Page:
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  1. #1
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    about to drop some money - opinions?

    hi all... this is my first post in the cyclocross forum. just hoping for some opinions before i order everything. i have a surly cross-check i had setup to tour i am about to convert into my urban commuter/assault vehicle/ss-cyclocross bike. i'm not positive that i'm gonna race it, but i want it to be an option...

    so i'm not completely decided on rims but i was thinking velocity dyad (i think i want something a little wider and it is still pretty light and hopefully very strong). i'm lacing them (36 hole, 3X) to dimension track hubs b/c my part time job is bicycle delivery and i want them to fit on my older steel conversion, and they are cheap. and for a new crank i was thinking sugino rd w/165mm arms b/c i like the fixie thing also (i'm planning on making it a ss).

    do you think these wheels will be strong; and the wheels and cranks could be raced (singlespeed of course)?

    many thanks

  2. #2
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    Dyads with 36 spokes sounds plenty strong, assuming you build them well, of course. (Just curious, why not Deep Vs?)

    Why 165mm crankarms?

    If you're going to flip-flop between fixed and free, remember that a freewheel sticks out more than a fixed cog, so you might have to mess with a couple spacers and possibly dish the wheel a hair to get good chainline and have the rim centered on both free or fixed.
    Last edited by flargle; 09-20-07 at 07:51 AM.

  3. #3
    antisocialite dirtyphotons's Avatar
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    i'm racing this season on formula/deep v and 165mm bulletproof cranks. not because they're ideal but because they're what i got.

    i'll let you know how it works on monday.
    Quote Originally Posted by Sheldon Brown
    Because when fashion conflicts with function, I vote for function.

  4. #4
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    Quote Originally Posted by flargle View Post
    Dyads with 36 spokes sounds plenty strong, assuming you build them well, of course. (Just curious, why not Deep Vs?)

    Why 165mm crankarms?

    If you're going to flip-flop between fixed and free, remember that a freewheel sticks out more than a fixed cog, so you might have to mess with a couple spacers and possibly dish the wheel a hair to get good chainline and have the rim centered on both free or fixed.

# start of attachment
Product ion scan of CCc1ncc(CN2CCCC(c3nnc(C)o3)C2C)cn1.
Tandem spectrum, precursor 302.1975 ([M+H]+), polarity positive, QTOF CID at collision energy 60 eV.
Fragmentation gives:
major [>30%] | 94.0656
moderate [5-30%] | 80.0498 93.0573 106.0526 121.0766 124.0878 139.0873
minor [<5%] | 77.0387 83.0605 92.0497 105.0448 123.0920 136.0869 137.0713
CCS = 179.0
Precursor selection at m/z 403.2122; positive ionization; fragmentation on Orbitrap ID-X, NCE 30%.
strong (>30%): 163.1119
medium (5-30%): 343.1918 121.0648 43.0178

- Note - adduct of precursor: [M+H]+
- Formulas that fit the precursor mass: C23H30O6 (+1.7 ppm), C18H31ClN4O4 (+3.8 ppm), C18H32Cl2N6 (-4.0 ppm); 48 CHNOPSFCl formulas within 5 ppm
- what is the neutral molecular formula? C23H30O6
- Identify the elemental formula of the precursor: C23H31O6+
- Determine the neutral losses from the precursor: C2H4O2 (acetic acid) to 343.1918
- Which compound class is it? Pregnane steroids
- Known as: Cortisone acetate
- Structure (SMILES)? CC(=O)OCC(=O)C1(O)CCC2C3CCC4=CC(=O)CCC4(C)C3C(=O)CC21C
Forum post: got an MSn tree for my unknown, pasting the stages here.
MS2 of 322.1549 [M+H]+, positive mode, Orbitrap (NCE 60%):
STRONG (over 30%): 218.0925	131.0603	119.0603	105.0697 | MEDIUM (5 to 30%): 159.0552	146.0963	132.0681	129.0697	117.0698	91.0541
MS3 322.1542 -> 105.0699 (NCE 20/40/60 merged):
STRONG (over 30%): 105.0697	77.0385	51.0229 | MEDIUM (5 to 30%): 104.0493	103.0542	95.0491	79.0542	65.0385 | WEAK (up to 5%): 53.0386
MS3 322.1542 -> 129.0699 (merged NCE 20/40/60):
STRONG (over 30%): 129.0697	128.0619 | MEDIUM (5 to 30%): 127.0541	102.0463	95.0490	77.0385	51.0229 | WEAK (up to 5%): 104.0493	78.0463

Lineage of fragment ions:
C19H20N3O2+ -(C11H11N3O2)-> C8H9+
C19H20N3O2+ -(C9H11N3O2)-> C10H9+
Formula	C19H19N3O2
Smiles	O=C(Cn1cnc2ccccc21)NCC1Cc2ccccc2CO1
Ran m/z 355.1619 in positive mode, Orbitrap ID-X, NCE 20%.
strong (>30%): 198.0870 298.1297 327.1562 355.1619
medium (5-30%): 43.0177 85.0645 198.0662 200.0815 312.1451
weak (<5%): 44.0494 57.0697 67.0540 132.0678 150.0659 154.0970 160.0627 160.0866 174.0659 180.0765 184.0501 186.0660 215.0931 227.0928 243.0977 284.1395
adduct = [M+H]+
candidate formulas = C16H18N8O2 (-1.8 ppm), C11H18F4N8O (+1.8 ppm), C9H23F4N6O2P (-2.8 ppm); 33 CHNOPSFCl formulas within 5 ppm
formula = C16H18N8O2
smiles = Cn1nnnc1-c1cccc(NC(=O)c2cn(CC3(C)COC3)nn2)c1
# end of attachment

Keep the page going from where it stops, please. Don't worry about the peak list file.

165mm b/c i'll run fixed probably as much as free, so it is to avoid pedal bite when cornering, and to make it easy to spin fast on downhills. not deep v's b/c they are an extra 40 grams per wheel, slightly more expensive, everyone and their brother has them where i live, and the dyad is 5mm wider - which means more room for fatties.

    also, does it make a difference if i put the freewheel on fixed/fixed hub, or does it still stick out more? i just compared my roommates san jose to my fixed commuter and there seems to be a very minimal difference (like 2mm). i think it will be pretty close...

  5. #5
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    Quote Originally Posted by tjayk View Post
    165mm b/c i'll run fixed probably as much as free, so it is to avoid pedal bite when cornering, and to make it easy to spin fast on downhills.
    I recently switched from 165 to 175 on my fixed gear, because I have 175 on my cross bike and 165 started feeling really small. I think your first reason is overrated--we are talking about a centimeter difference. I also think your second reason is also a bit off; if you really want to, increase your gear-inches by 6% to account for the difference in crank length. I am much happier with the two bikes having the same crankarm length.
    Quote Originally Posted by tjayk View Post
    not deep v's b/c they are an extra 40 grams per wheel, slightly more expensive, everyone and their brother has them where i live, and the dyad is 5mm wider - which means more room for fatties.
    Seems reasonable.
    Quote Originally Posted by tjayk View Post
    also, does it make a difference if i put the freewheel on fixed/fixed hub, or does it still stick out more? i just compared my roommates san jose to my fixed commuter and there seems to be a very minimal difference (like 2mm). i think it will be pretty close...
    Even with fixed/fixed hub there will be a difference, but not huge. I have two spacers on the freewheel side and chainline is within 1mm of perfect on both free and fixed.

    Depending on how much gearing range you want, you could use a double chainring in front so you could use the same chain for either setup. For example, you could run 44/15 fixed and 40/19 free.

  6. #6
    Senior Member sfcrossrider's Avatar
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    Quote Originally Posted by tjayk View Post
    165mm b/c i'll run fixed probably as much as free, so it is to avoid pedal bite when cornering, and to make it easy to spin fast on downhills. not deep v's b/c they are an extra 40 grams per wheel, slightly more expensive, everyone and their brother has them where i live, and the dyad is 5mm wider - which means more room for fatties.

    also, does it make a difference if i put the freewheel on fixed/fixed hub, or does it still stick out more? i just compared my roommates san jose to my fixed commuter and there seems to be a very minimal difference (like 2mm). i think it will be pretty close...
    If this is your first time doing cross I'd say away from fixed cx. Learning to get on and off your bike the right way is hard enough when you can coast.
    Quote Originally Posted by BikeIndustryGuy View Post
    I guess the feel good aspect of this story is that the perpetrators did this as a couple. It's nice to see people coming together with a common love of cycling and assault.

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